Metro-Goldwyn-Mayer's steering committee will meet with creditors to present a stand-alone plan for the famed studio next week, sources familiar with the matter said.
Creditors will present the plan in Los Angeles on Thursday after being disappointed with the bids it received, the sources said. The plan, which abandons the idea of a sale of the entire company, involves a mandate to make six to eight movies a year and requires large amounts of capital, the sources said.
It also involves filing for a pre-arranged bankruptcy, the sources added. Such a plan would need approval from a majority of the creditors.
MGM declined comment.
Lions Gate Entertainment, Time Warner Inc and billionaire industrialist Len Blavatnik's Access Industries put in second-round bids for MGM in the last week, with Time Warner putting in the highest bid of $1.5 billion in cash, Reuters had reported earlier.
Lions Gate had decided it would not increase its offer, putting them effectively out of the running, sources told Reuters on Thursday.
That leaves Time Warner and Access Industries, whose offer involves an equity infusion and helping with restructuring the company's $3.7 billion of debt, the sources said.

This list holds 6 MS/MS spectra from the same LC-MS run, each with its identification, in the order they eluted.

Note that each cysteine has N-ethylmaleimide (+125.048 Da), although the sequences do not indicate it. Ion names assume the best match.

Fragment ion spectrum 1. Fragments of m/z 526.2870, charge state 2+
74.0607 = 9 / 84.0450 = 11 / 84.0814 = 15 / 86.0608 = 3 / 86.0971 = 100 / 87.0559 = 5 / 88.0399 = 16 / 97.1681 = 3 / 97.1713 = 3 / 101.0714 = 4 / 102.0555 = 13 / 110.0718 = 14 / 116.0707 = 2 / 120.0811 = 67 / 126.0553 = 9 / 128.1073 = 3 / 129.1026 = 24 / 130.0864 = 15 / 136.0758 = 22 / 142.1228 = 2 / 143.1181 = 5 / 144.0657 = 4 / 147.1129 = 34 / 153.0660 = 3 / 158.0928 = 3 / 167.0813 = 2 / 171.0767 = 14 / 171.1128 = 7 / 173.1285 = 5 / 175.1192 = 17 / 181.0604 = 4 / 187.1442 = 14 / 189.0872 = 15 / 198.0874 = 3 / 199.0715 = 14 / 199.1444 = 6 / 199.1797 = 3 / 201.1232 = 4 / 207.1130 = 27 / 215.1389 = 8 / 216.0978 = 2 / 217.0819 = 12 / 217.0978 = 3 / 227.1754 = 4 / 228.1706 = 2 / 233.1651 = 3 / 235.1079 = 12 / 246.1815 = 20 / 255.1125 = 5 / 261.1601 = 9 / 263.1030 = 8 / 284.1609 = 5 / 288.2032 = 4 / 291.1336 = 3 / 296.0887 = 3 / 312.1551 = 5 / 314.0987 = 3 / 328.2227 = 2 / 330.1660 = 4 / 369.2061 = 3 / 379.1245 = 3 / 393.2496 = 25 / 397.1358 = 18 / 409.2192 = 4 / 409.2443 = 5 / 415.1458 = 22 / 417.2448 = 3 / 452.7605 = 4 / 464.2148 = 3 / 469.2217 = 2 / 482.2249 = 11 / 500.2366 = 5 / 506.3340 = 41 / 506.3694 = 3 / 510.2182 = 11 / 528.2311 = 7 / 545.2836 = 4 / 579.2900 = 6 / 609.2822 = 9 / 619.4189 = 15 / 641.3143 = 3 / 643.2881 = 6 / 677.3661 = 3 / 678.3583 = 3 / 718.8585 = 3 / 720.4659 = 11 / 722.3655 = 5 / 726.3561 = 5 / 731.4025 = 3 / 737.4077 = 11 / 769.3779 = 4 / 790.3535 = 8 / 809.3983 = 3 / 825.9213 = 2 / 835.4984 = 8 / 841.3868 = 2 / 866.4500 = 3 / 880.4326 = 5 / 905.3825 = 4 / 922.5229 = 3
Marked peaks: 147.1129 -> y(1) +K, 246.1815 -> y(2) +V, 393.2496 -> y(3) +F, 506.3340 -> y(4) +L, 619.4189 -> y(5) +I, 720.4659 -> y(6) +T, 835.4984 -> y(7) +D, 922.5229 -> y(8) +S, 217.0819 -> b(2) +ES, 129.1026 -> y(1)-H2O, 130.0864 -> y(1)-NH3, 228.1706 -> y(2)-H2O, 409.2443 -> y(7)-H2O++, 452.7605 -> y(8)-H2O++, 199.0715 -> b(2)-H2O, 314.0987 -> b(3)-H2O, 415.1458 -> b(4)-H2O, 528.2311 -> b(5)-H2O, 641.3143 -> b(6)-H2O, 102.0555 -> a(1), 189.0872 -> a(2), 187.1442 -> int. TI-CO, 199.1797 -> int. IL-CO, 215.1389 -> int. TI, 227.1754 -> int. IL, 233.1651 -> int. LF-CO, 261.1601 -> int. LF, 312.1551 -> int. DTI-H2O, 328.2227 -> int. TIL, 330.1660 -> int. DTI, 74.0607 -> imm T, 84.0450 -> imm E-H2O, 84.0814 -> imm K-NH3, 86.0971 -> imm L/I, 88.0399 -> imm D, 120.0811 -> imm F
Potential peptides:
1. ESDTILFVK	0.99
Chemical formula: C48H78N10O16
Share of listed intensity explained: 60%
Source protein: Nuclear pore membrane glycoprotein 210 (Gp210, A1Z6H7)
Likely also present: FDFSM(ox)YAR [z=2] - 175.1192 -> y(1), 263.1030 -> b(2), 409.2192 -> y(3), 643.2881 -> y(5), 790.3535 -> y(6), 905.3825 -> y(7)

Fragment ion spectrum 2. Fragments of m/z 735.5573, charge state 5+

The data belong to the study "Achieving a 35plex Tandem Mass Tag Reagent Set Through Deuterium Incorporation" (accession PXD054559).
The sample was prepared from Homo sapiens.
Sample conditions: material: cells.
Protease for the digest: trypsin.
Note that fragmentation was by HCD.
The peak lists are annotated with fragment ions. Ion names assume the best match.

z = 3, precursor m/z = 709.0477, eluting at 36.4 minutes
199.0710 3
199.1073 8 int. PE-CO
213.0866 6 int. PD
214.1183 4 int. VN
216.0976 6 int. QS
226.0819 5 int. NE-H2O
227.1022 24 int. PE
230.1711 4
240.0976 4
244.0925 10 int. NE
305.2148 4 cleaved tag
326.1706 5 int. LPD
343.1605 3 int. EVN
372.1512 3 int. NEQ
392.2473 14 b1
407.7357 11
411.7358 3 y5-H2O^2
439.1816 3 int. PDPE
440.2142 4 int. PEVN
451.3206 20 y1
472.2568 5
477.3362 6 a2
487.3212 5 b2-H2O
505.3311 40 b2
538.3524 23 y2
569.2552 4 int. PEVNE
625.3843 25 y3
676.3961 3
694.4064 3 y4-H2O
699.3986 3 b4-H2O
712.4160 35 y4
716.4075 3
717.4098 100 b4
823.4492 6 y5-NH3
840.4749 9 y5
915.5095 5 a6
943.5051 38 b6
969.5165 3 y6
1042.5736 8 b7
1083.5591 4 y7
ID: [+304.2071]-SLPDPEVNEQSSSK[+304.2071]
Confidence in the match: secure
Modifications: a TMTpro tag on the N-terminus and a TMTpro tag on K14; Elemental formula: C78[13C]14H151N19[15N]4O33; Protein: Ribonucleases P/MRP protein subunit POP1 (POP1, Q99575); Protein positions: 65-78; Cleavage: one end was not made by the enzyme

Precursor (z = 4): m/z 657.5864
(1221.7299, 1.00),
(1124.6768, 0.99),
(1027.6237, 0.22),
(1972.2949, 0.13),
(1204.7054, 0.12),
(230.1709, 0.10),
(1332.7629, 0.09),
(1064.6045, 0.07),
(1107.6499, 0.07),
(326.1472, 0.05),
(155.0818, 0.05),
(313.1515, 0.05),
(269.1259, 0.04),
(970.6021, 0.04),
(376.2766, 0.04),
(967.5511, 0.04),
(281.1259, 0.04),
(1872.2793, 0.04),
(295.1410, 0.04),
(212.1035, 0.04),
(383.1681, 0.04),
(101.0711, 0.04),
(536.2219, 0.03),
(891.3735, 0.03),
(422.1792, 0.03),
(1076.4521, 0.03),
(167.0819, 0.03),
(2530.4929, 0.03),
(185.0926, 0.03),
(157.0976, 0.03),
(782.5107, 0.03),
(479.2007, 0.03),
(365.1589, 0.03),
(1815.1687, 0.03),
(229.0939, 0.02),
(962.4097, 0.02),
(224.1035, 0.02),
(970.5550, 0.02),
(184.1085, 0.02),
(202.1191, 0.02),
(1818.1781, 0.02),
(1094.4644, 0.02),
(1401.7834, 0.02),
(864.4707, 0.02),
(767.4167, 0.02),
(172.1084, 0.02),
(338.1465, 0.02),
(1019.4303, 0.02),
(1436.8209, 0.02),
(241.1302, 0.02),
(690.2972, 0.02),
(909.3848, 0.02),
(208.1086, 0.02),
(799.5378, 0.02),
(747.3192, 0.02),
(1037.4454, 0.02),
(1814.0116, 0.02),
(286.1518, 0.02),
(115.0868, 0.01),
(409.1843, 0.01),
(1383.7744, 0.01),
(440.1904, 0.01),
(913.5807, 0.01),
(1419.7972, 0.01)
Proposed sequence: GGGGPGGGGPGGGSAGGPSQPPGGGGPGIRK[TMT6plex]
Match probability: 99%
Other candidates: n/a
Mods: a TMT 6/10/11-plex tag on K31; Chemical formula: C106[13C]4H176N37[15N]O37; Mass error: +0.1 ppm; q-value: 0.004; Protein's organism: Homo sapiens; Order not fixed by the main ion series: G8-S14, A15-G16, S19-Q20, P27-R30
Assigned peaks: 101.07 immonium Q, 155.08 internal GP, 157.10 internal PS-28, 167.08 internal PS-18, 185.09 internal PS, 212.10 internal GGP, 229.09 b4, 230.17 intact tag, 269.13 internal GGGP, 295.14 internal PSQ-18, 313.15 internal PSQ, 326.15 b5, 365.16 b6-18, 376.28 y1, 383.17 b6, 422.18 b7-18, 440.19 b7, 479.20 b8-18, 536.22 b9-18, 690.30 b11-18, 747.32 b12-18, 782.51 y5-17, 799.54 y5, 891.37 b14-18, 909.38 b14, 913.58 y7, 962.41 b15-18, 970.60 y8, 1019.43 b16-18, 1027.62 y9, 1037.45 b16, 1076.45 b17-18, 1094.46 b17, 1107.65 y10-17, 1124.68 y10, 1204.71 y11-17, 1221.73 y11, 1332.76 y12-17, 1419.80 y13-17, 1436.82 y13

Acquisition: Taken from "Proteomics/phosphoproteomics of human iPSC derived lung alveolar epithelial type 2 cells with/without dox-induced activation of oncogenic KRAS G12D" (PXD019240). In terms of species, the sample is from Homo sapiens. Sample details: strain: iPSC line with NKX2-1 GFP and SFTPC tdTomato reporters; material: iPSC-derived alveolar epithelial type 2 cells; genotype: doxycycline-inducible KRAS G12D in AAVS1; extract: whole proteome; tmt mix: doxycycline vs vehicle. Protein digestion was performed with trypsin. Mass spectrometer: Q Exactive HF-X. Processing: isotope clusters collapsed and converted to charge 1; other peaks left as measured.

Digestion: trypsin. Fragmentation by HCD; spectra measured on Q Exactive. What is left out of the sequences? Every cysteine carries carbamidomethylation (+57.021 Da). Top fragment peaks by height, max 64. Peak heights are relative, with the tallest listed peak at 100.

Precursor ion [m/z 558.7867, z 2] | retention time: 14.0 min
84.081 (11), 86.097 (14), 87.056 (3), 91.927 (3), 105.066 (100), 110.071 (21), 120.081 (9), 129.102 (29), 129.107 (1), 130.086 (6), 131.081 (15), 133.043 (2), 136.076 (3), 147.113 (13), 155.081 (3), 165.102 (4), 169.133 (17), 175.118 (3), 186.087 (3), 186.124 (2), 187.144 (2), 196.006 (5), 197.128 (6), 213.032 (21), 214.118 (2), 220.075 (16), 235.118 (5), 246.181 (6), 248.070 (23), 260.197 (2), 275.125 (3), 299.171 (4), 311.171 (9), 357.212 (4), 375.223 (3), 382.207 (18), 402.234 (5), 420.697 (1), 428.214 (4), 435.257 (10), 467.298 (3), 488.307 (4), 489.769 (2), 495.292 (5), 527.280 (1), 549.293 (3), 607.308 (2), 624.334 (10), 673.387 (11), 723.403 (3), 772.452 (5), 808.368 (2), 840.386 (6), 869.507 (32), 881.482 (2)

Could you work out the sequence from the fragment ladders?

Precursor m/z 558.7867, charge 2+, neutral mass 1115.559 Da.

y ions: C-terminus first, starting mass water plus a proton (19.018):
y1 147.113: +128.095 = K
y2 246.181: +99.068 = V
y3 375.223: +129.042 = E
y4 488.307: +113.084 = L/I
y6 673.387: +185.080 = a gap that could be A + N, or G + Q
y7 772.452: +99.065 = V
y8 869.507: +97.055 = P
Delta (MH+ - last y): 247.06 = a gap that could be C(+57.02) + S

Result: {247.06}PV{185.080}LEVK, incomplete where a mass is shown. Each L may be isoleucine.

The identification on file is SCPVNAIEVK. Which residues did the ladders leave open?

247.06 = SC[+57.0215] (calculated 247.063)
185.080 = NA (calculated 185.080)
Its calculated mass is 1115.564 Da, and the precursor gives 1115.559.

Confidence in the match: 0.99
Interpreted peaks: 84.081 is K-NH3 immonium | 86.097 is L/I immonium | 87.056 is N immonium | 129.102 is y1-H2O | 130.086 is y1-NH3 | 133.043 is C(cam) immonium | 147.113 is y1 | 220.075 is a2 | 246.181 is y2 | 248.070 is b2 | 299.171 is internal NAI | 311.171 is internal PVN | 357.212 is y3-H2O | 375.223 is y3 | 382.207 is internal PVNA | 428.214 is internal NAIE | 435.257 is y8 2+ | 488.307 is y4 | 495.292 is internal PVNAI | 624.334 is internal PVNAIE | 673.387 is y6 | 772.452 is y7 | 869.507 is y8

MGM's vice chairman and a member of its office of the CEO Stephen Cooper knows Access Industries' Len Blavatnik well. Cooper, who was enlisted by MGM to help with the company's restructuring last year, is also vice chairman of the supervisory board of LyondellBasell. Blavatnik is the chairman of that board.
Cooper is also the chairman of the restructuring committee at Lyondell, a chemical conglomerate formed in 2007, when it was bought by Basell AF, a unit of Blavatnik's Access Industries.
The Access offer would involve adding $2 billion of value to MGM, sources said, though it was unclear how that would be achieved. The offer would also help MGM with digital media and distribution, the sources said.
But Time Warner's bid remains on the table and MGM has not shared details of its stand-alone plan with any of the bidders, sources said.
MGM, home to more than 4,000 film titles, said in November it was exploring a potential sale of the company. But as the auction progressed, buyer interest in the company dwindled.
Despite a film library that includes the James Bond and Pink Panther franchises, MGM has been struggling to create new hits. It is also trying to cope with plunging DVD sales as consumers move to viewing online.
The financial crisis has not helped either.
A $2.85 billion buyout in 2005 by a group including four private equity firms -- Providence Equity Partners, TPG, Quadrangle Group and DLJ Merchant Banking Partners, and media companies Sony Corp and Comcast Corp, also saddled the company with debt.
(Reporting by Jui Chakravorty and Megan Davies; additional reporting by Emily Chasan, editing by Bernard Orr, Leslie Gevirtz)